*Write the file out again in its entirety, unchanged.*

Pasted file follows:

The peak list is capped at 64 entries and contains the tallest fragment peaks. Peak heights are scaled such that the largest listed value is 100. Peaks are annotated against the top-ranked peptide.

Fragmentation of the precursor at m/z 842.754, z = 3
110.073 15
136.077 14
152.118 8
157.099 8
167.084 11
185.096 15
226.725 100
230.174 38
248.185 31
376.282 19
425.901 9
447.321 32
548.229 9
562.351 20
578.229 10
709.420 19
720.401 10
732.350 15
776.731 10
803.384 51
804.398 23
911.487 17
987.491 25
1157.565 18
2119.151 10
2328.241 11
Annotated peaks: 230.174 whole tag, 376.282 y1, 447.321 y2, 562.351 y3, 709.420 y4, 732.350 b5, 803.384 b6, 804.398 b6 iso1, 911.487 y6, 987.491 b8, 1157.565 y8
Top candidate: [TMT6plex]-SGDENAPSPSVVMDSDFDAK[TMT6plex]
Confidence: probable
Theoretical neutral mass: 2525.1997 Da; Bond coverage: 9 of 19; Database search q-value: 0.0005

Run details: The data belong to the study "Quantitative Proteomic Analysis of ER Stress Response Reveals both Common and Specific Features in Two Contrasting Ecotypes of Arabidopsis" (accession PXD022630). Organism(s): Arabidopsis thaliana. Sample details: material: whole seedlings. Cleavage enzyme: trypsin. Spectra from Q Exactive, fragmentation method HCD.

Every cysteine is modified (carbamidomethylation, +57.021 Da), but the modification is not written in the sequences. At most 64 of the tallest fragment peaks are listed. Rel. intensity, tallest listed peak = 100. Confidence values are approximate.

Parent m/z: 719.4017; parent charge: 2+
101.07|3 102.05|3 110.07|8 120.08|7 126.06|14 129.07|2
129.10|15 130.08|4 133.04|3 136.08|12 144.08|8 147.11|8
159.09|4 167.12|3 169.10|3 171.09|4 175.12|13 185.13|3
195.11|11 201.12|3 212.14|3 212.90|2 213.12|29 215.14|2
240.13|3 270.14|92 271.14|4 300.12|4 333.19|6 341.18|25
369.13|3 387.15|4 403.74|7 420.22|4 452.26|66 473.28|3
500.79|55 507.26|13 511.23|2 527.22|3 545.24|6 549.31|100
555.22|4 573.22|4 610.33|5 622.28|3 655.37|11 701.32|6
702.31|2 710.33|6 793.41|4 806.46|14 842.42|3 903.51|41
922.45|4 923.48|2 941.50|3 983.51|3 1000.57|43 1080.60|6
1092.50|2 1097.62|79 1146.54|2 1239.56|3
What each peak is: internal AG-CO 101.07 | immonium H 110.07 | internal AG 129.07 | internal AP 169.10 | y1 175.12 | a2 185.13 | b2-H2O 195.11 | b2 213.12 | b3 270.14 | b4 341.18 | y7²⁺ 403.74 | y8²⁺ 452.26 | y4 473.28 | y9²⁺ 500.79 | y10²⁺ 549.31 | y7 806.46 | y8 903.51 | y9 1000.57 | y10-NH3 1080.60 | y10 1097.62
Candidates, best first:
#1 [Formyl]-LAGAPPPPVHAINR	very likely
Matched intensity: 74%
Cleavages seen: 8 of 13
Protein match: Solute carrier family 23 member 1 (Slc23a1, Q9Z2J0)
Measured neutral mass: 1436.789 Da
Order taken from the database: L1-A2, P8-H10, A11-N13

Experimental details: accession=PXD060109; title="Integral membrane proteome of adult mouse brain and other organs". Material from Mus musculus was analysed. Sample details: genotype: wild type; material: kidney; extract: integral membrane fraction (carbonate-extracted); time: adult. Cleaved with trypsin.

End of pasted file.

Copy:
The peak list is capped at 64 entries and contains the tallest fragment peaks. Peak heights are scaled such that the largest listed value is 100. Peaks are annotated against the top-ranked peptide.

Fragmentation of the precursor at m/z 842.754, z = 3
110.073 15
136.077 14
152.118 8
157.099 8
167.084 11
185.096 15
226.725 100
230.174 38
248.185 31
376.282 19
425.901 9
447.321 32
548.229 9
562.351 20
578.229 10
709.420 19
720.401 10
732.350 15
776.731 10
803.384 51
804.398 23
911.487 17
987.491 25
1157.565 18
2119.151 10
2328.241 11
Annotated peaks: 230.174 whole tag, 376.282 y1, 447.321 y2, 562.351 y3, 709.420 y4, 732.350 b5, 803.384 b6, 804.398 b6 iso1, 911.487 y6, 987.491 b8, 1157.565 y8
Top candidate: [TMT6plex]-SGDENAPSPSVVMDSDFDAK[TMT6plex]
Confidence: probable
Theoretical neutral mass: 2525.1997 Da; Bond coverage: 9 of 19; Database search q-value: 0.0005

Run details: The data belong to the study "Quantitative Proteomic Analysis of ER Stress Response Reveals both Common and Specific Features in Two Contrasting Ecotypes of Arabidopsis" (accession PXD022630). Organism(s): Arabidopsis thaliana. Sample details: material: whole seedlings. Cleavage enzyme: trypsin. Spectra from Q Exactive, fragmentation method HCD.

Every cysteine is modified (carbamidomethylation, +57.021 Da), but the modification is not written in the sequences. At most 64 of the tallest fragment peaks are listed. Rel. intensity, tallest listed peak = 100. Confidence values are approximate.

Parent m/z: 719.4017; parent charge: 2+
101.07|3 102.05|3 110.07|8 120.08|7 126.06|14 129.07|2
129.10|15 130.08|4 133.04|3 136.08|12 144.08|8 147.11|8
159.09|4 167.12|3 169.10|3 171.09|4 175.12|13 185.13|3
195.11|11 201.12|3 212.14|3 212.90|2 213.12|29 215.14|2
240.13|3 270.14|92 271.14|4 300.12|4 333.19|6 341.18|25
369.13|3 387.15|4 403.74|7 420.22|4 452.26|66 473.28|3
500.79|55 507.26|13 511.23|2 527.22|3 545.24|6 549.31|100
555.22|4 573.22|4 610.33|5 622.28|3 655.37|11 701.32|6
702.31|2 710.33|6 793.41|4 806.46|14 842.42|3 903.51|41
922.45|4 923.48|2 941.50|3 983.51|3 1000.57|43 1080.60|6
1092.50|2 1097.62|79 1146.54|2 1239.56|3
What each peak is: internal AG-CO 101.07 | immonium H 110.07 | internal AG 129.07 | internal AP 169.10 | y1 175.12 | a2 185.13 | b2-H2O 195.11 | b2 213.12 | b3 270.14 | b4 341.18 | y7²⁺ 403.74 | y8²⁺ 452.26 | y4 473.28 | y9²⁺ 500.79 | y10²⁺ 549.31 | y7 806.46 | y8 903.51 | y9 1000.57 | y10-NH3 1080.60 | y10 1097.62
Candidates, best first:
#1 [Formyl]-LAGAPPPPVHAINR	very likely
Matched intensity: 74%
Cleavages seen: 8 of 13
Protein match: Solute carrier family 23 member 1 (Slc23a1, Q9Z2J0)
Measured neutral mass: 1436.789 Da
Order taken from the database: L1-A2, P8-H10, A11-N13

Experimental details: accession=PXD060109; title="Integral membrane proteome of adult mouse brain and other organs". Material from Mus musculus was analysed. Sample details: genotype: wild type; material: kidney; extract: integral membrane fraction (carbonate-extracted); time: adult. Cleaved with trypsin.